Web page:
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Wearing Your Data Geek Badge With Pride

Data analytics isn’t about technology — it’s about the people.

That was the main takeaway from a lively roundtable session held at GovLoop’s March 8th event, How to Understand Government Data Analytics. Nicole Blake Johnson, Technology Writer at GovLoop came together with Caryl Brzymialkiewicz, Assistant Inspector General / Chief Data Officer at Department of Health and Human Services, Office of Inspector General, as well as Brian Done, Chief Architect/Senior Strategist at the Department of Homeland Security. The three engaged in a far-ranging discussion about the benefits, the pitfalls, and the best practices surrounding data analytics use in government. Turns out, data analytics in action is often all about saving lives, making lives better, and telling the stories of people — not the actual IT or technology behind it.

Each panelist kicked off the conversation discussion an example of data analytics in action that showcased this fact. Brzymialkiewicz talked about how data analytics had helped expose a doctor in Michigan who was administering incorrect doses of chemotherapy to patients.

When this case came in, the team checked the whistleblower’s lead against different data sets, including claims data, Brzymialkiewicz said. The data corroborated the whistleblower’s claims, but initially it was such an outlier that officials thought something was wrong with the data.

“We talk about two outcomes for this office: It’s really about protecting programs and protecting beneficiaries,” she said. “So I tell that story because, in terms of detecting fraud, using data analytics is a huge mission.”

Done brought up how within cybersecurity and communications in DHS, there’s a huge discussion around the need to share data and perform analytics on — while reconciling those needs with privacy rights of individuals. “We need to talk about how to keep effectively utilize data and keep in mind privacy and civil rights,” he said. “How do we then share that data?”

Blake Johnson highlighted how the state of Indiana was fighting a critical opioid epidemic. Folks there started wondering: what if the state could gather data to visualize heroin use? The Indiana Management and Performance Hub (MPH) worked closely with Indiana’s police forensic laboratories to track and visualize the types of illegal substances that officers are finding on the street, and how often they’re finding them. The most recent data (to November 2015) showed a dramatic rise in heroin submissions to the lab but a steady decline in other opioid submissions, namely prescription drugs.

The fact is, data analytics when done effectively affects real people. The concept can seem abstract, but the effects are concrete.

So how do you deploy and achieve a successful data analytics program in your agency? The panelists shared their tips.

#1: Communicate the need effectively and tell stories

“It’s positive when you can translate what folks are doing not from a technical standpoint necessarily, but giving the “Readers Digest” version to help them understand the story and the value,” said Brzymialkiewicz.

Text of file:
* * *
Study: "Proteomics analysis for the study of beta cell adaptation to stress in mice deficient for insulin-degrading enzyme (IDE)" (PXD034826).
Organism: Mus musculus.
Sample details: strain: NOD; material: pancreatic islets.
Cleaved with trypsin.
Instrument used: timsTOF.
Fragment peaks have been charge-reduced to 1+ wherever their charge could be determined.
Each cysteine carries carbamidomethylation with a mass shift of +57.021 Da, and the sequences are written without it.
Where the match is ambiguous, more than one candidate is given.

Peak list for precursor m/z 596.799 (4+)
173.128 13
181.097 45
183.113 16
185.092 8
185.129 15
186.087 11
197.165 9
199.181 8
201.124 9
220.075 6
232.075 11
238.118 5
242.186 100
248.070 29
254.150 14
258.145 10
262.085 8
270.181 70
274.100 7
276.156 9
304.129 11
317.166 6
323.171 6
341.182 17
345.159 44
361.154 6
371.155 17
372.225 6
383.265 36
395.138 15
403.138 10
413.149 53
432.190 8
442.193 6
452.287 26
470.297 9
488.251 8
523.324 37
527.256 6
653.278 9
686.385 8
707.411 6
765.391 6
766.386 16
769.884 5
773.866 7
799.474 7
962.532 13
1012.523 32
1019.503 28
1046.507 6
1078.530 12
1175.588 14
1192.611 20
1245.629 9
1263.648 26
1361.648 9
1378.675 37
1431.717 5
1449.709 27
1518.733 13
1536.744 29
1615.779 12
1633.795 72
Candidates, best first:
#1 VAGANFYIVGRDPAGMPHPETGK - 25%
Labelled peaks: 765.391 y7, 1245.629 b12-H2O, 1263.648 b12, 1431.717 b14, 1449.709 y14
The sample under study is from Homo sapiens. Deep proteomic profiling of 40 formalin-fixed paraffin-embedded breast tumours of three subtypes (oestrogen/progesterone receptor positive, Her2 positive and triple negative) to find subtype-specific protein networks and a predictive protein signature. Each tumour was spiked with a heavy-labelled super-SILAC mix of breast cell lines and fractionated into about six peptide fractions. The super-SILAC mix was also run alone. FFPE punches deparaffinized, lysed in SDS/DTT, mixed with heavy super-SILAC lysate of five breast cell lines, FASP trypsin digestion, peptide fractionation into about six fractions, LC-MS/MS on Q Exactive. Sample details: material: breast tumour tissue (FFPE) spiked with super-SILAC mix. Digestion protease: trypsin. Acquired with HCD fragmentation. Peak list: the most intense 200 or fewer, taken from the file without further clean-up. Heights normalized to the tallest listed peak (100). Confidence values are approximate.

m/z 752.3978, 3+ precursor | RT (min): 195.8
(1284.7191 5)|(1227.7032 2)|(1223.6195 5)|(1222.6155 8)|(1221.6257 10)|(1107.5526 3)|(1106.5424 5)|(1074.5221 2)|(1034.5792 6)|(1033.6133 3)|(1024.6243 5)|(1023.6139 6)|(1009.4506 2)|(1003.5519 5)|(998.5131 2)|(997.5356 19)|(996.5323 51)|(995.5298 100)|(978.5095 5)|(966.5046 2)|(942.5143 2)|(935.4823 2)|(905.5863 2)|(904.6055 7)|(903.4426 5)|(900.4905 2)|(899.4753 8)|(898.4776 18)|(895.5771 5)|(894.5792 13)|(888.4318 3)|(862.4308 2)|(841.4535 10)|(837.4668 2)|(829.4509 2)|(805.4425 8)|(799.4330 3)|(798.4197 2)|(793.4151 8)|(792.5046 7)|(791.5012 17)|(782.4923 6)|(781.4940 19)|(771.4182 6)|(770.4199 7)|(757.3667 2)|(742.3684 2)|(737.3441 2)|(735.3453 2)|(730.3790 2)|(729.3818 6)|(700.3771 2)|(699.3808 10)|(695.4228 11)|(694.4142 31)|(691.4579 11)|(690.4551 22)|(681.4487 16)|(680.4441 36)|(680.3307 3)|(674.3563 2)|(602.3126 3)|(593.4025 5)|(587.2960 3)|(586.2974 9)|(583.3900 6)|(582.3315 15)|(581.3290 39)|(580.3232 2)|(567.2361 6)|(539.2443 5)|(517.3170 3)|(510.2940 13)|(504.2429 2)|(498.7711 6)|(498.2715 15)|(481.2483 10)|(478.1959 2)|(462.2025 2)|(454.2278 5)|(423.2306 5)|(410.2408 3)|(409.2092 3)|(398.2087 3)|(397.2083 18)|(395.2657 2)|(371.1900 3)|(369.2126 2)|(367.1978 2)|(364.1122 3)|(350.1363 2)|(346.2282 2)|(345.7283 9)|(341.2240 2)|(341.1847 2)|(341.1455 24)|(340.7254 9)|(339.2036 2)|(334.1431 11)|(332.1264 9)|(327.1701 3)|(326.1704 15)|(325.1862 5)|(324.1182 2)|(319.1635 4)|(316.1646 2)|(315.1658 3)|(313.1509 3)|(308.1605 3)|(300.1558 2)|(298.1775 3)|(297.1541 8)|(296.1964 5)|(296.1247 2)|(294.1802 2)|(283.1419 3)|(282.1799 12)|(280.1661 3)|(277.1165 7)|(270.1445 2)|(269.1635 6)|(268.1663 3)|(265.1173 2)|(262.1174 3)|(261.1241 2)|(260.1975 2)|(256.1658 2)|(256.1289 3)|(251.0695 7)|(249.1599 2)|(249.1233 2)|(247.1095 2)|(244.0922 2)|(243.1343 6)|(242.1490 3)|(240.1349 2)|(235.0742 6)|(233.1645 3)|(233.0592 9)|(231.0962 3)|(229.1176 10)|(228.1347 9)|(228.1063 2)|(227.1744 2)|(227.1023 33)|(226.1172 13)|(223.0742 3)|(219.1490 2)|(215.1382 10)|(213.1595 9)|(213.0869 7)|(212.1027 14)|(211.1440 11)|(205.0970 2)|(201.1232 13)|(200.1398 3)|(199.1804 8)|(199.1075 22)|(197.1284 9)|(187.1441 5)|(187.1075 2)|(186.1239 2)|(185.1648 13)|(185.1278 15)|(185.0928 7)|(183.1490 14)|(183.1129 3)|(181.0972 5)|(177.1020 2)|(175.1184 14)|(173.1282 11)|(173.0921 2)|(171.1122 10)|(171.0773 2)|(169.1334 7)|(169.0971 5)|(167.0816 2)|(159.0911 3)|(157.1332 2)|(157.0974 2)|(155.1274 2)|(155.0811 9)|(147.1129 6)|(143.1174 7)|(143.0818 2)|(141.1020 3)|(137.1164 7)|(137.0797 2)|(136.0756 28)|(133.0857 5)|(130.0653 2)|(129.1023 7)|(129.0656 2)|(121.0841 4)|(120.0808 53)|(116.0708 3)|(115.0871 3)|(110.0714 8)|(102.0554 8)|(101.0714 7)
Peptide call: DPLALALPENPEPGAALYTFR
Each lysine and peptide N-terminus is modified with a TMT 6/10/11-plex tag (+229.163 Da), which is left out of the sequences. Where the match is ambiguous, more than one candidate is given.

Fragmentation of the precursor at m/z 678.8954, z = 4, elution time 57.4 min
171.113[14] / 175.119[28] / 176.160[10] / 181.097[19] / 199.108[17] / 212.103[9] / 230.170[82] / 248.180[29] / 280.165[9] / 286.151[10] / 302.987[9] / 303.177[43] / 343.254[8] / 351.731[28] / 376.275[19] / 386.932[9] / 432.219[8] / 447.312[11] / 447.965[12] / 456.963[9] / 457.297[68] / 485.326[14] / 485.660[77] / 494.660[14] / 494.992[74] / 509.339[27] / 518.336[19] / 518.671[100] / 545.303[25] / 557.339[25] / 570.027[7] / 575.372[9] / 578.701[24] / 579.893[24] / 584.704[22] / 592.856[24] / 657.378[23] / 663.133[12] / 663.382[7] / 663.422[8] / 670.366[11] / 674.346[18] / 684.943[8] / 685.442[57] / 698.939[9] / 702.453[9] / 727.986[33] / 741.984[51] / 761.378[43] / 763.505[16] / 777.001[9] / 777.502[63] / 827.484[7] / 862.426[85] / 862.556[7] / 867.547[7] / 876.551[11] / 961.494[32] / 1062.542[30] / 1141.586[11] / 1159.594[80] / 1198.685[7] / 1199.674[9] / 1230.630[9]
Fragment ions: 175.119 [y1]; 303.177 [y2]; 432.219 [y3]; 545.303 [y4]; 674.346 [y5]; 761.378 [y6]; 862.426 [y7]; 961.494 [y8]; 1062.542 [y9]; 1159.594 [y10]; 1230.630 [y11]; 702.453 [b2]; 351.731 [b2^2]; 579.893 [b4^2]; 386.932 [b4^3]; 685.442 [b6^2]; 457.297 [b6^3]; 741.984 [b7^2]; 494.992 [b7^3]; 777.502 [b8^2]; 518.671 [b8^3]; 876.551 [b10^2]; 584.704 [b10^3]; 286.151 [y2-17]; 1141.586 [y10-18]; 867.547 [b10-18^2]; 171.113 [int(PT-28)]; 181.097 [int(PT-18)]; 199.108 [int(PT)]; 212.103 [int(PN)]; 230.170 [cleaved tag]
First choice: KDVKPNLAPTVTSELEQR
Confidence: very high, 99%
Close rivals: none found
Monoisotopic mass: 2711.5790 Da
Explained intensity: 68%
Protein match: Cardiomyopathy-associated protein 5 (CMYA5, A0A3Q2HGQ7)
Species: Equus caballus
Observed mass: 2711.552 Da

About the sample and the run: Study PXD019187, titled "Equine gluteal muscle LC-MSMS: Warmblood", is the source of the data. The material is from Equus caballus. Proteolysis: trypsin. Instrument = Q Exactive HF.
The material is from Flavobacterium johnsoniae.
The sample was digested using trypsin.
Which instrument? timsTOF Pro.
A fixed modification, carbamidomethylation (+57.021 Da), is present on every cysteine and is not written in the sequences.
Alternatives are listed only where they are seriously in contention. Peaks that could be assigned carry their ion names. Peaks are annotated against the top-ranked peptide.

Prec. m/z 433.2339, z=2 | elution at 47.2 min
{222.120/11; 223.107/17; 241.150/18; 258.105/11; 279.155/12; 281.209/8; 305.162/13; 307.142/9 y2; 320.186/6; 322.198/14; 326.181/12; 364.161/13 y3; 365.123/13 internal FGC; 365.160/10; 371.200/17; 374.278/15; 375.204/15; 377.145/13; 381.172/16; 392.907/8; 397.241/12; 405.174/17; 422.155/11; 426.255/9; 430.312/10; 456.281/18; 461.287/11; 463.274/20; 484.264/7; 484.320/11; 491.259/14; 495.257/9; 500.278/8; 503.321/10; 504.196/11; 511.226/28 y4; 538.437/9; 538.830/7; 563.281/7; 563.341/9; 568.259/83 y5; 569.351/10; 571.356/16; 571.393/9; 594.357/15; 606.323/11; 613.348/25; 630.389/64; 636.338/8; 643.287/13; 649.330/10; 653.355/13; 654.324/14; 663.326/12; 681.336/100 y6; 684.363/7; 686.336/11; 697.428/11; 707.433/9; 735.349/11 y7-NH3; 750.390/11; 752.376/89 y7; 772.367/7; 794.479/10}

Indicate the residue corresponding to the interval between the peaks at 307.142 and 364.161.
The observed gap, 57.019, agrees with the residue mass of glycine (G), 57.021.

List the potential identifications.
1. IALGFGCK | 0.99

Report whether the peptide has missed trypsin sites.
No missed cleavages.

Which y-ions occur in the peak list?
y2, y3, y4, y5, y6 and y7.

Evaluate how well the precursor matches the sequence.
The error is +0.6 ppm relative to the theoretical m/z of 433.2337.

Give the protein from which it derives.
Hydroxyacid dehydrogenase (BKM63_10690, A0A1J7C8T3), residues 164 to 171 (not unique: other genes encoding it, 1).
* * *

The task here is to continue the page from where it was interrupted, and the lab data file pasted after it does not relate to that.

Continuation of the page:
#2: Get leadership buy-in by understanding their priorities and needs

“Find out what really interests leadership,” Blake Johnson said. “What are their pain points? How can data drive those programs? You especially need this if you’re trying to get data from multiple agenices. You need that person to get everybody to play nice and share the data.”

#3: Create an open environment to discuss needs

“Oftentimes in government we have created a closed environment where you suffer consequences for having honest discussions about things data reveals,” noted Done. “We need to have an open environment where nobody is punished for those discussions.” Brzymialkiewicz agreed: “You need remember the phrase, ‘Truth to power,’” she said. “Data might tell stories people don’t want to hear.”

#4: Tie data to mission need

“Figure out the priorities that will truly move the agency forward,” Brzymialkiewicz said. “Have open dialogue with key stakeholders. Roadmaps and 3 or 5-year-plans are a good communication tool to explain where you are and where you’re going.”

#5: People on the ground are still a big asset

In the case of the fraudulent Michigan doctor, Brzymialkiewicz explained that the investigation all started off with a tip from a whistleblower. “It’s all about data plus field intelligence,” she said. “ se the combo of a whistleblower telling a story then using the data to confirm that. You often still need field intelligence and what people are seeing on the ground. Then you can combine that with the data.”

#6: Don’t forget privacy

“Especially with open data directives, you can’t leave privacy behind,” said Done. “It’s still an important consideration and a delicate balance.”

#7: Wear your data geek badge with pride

This advice came from Brzymialkiewicz. “Be a proud data geek,” she said. “Tell your story and help people figure out how they can use data analytics.”

Read more recaps from the GovLoop event here.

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